Just did a cruise with iPhone X ,Osmo Moble 3, DLSR and Osmo Pocket. all worked great, of course bests pic were with DLSR. I used the DLSR and iPhone the most. Osmo pocket is great  but strongly suggest you practice a lot with it before hand. other expenses to consider with the Osmo pocket are Wheel, Extension rod and lenses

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On 11/25/2019 at 3:59 PM, twangster said:

That's hard for me to articulate because there are many different photo scenarios on a ship. 

For sunset or sunrise stopping down a few stops will create a more round appearing sun then you can adjust the lighting later in software to brighten the image.  Most cameras overexpose the sun at sunset resulting in an irregular blob like or washed out sun.  While it may still be a beautiful sunset by stopping down a few steps in takes it up a level.  

By default the camera wants to overexpose the sun based on the rest of the scene:

Phototips-5.jpg

By stopping down a few stops the sun isn't so washed out and it's a better overall photo.

Phototips-4.jpg

For action scenes where people or objects are moving you need a higher shutter speed.  If you camera is capable of high ISO with decent noise performance a higher shutter speed will yield sharp images with motion present in challenging lighting like night or indoors.  When shooting in the theater again stopping down a few stops will correct for the camera over exposing the image based on the dark periphery of a stage.

It's generally better to underexpose slightly rather than overexpose.  Once a picture is overexposed there is no getting that lost detail back.  A slightly underexposed picture can usually be brightened later. 

A big improvement you can make to photography is going through your photos one by one and making fine adjustments to each one.  It's time consuming but once you get used to it your workflow will become more efficient and less time consuming.  To this end shooting RAW gives substantially more room to correct mistakes when shooting but requires more card space since files are a lot bigger.  You also need to plan to work on your photos in software later.  Few cameras will produce ideal JPEGs in all scenarios but shooting in RAW is more work.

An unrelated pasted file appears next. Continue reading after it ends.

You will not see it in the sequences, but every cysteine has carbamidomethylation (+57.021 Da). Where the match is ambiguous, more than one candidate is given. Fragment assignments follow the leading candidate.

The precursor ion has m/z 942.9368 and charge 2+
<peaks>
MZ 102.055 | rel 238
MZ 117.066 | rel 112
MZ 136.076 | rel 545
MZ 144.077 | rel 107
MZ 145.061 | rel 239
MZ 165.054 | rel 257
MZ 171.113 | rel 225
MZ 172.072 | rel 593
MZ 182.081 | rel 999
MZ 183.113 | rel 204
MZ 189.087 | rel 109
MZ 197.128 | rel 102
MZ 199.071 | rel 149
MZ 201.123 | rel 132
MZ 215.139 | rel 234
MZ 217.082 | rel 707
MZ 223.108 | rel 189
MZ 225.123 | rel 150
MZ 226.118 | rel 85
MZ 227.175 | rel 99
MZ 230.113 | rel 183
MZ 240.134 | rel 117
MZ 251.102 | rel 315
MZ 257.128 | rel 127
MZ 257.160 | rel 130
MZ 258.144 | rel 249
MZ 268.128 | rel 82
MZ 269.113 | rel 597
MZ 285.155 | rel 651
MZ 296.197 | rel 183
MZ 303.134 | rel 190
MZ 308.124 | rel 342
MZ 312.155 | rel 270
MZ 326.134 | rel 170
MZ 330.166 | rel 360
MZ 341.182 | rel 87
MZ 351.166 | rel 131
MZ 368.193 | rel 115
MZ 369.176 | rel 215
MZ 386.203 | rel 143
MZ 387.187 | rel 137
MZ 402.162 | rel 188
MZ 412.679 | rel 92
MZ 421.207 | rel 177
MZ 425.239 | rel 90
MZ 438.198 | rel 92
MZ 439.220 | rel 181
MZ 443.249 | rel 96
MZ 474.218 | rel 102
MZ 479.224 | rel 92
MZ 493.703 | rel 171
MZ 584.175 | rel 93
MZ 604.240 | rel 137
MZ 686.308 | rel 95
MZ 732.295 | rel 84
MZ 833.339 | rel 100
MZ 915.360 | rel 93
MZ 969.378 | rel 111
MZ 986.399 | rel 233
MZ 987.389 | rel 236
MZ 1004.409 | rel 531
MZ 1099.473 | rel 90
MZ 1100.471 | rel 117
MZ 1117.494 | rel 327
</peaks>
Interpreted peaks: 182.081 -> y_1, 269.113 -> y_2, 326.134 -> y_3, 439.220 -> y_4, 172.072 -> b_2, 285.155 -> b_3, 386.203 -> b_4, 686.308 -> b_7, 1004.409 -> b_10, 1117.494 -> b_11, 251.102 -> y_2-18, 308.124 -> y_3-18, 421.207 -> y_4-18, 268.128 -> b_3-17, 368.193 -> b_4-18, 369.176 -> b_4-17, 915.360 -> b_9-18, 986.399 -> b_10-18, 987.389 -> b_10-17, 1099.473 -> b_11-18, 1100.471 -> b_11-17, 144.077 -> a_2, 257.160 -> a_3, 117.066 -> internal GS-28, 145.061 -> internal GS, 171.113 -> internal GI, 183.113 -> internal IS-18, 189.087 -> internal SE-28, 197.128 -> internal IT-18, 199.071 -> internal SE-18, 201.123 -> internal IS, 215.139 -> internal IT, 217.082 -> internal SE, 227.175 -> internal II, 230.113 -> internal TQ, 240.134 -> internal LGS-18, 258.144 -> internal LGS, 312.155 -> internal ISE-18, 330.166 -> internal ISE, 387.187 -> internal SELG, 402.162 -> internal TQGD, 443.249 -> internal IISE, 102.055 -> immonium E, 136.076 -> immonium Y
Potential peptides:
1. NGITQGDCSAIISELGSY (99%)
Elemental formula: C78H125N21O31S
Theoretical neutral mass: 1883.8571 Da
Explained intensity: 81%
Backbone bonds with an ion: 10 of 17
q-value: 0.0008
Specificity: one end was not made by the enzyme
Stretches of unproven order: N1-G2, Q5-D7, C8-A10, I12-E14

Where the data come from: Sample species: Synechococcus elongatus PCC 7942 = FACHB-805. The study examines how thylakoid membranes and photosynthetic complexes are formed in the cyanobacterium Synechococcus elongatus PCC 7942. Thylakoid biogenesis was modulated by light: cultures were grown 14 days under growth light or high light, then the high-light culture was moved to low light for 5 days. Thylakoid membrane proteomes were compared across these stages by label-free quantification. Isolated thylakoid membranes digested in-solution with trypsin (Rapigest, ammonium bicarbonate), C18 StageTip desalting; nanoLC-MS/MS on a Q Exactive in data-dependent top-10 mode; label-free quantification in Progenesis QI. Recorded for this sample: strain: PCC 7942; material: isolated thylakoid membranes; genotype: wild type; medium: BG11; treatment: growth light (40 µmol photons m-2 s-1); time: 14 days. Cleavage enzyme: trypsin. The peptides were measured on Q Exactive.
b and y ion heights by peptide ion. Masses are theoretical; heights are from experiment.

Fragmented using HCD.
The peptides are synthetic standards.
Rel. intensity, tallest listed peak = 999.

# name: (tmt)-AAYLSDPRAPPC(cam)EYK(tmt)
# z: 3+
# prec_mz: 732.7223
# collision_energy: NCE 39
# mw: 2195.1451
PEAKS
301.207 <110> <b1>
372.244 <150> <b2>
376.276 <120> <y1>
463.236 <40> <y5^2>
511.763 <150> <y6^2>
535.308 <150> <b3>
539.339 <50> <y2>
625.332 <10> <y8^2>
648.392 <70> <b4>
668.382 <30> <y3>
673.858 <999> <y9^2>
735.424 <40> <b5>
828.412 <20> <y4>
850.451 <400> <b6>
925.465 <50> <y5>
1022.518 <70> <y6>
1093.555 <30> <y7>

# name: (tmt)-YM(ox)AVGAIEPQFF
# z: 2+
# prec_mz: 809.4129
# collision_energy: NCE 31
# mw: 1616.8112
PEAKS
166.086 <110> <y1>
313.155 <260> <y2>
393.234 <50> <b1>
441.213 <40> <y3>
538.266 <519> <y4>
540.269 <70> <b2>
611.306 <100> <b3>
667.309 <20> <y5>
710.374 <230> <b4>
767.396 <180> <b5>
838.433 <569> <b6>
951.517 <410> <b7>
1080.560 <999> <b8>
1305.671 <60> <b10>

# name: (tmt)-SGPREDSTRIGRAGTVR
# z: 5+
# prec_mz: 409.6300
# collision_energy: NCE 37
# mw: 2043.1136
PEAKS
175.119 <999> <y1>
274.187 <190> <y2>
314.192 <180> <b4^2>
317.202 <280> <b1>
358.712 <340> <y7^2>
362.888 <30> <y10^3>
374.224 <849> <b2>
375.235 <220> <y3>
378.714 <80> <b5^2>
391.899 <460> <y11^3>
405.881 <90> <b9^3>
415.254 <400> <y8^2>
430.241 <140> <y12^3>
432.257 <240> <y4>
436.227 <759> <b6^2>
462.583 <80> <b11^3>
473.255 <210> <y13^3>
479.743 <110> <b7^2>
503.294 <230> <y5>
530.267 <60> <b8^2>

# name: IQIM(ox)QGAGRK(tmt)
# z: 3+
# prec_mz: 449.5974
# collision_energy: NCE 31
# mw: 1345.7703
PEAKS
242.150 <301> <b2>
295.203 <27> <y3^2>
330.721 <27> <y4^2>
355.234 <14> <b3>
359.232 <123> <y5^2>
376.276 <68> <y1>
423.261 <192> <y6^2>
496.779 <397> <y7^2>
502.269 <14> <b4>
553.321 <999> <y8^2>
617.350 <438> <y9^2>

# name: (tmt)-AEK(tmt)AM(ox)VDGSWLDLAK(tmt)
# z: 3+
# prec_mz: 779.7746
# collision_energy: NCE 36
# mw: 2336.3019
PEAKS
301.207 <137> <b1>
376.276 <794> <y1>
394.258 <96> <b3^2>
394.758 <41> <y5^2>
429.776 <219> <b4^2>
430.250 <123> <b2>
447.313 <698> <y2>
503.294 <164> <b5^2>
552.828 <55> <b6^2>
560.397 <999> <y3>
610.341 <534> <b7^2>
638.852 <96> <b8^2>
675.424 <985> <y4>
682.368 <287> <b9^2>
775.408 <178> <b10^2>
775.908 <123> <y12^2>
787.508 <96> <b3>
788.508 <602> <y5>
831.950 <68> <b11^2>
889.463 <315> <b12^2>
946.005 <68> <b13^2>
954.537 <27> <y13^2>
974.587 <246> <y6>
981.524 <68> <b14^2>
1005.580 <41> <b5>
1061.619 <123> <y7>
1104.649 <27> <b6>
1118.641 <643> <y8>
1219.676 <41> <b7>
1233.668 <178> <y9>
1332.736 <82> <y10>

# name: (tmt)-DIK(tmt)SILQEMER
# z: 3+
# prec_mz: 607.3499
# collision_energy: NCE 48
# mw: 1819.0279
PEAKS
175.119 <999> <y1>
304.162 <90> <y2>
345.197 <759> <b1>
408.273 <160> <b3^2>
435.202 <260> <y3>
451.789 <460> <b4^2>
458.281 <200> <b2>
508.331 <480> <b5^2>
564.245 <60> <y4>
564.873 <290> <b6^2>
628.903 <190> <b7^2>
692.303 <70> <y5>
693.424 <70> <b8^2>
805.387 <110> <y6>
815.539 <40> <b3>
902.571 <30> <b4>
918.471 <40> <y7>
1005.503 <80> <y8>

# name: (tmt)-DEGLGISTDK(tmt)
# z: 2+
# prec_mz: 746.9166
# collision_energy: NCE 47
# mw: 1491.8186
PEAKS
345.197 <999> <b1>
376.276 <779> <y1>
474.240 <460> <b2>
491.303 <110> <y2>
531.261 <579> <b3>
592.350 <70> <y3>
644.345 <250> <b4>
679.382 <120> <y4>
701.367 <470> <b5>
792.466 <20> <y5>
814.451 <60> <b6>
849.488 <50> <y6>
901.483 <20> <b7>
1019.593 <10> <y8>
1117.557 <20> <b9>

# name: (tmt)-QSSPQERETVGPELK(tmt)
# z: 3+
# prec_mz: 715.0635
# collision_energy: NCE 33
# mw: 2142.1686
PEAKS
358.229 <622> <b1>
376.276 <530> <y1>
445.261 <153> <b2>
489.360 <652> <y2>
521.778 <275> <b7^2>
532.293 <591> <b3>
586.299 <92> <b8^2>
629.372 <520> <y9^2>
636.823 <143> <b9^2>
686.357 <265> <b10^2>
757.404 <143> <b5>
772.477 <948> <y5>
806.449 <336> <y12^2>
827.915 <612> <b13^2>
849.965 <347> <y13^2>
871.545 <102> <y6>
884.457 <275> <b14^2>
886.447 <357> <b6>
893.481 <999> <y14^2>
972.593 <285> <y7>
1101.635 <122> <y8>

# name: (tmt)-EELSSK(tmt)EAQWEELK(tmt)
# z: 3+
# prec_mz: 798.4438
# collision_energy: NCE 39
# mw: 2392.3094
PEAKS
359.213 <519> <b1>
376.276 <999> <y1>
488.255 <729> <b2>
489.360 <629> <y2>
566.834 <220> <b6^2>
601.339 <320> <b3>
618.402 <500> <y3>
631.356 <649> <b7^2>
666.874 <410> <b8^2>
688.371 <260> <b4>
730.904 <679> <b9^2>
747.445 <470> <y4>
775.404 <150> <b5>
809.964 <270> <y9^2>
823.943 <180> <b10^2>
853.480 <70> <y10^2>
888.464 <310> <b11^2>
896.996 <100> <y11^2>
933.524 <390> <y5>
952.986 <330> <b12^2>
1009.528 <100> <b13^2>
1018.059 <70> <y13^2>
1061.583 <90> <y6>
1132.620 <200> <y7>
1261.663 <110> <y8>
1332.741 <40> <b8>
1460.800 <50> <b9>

Composition makes all the difference in photography.  To this end explore the concept of the "rule of thirds".  While not required for all photos it's a safe fall back when in doubt.  Search YouTube for a tutorial.

Lastly learn how to manipulate depth of field.  When you have subjects like people standing at a railing on a ship a slight blur of the background will cause your subjects to pop out of the picture.  Too much blur and you lose the idea of where they are.  Practice makes perfect.

I not not going to show people because I don't have any who have given permission to share so I'll use a beer.  Clearly the beer is the subject but it's somewhat lost in the clutter of the background:  

Phototips-2.jpg

By leveraging the concept of depth of field to blur the background you still know it's a bar but the beer stands out as the subject of the photo. 

Phototips-3.jpg

Put it all together and a mundane photo of a beer in bar can become more interesting. By taking some time to compose this I managed to get the reflection of the sign symmetrical with the sign but keeping the glass of beer as the focus of the picture by blurring the background.

Phototips-1.jpg

Learning to move beyond the automatic modes of a camera will help to raise your photography to the next level.  However it takes time and lots of wasted pictures to figure out what works best.  The more you play around the more comfortable you'll become taking manual control when you need it at that perfect moment.  

Hi - What camera is this? Looks incredible!!!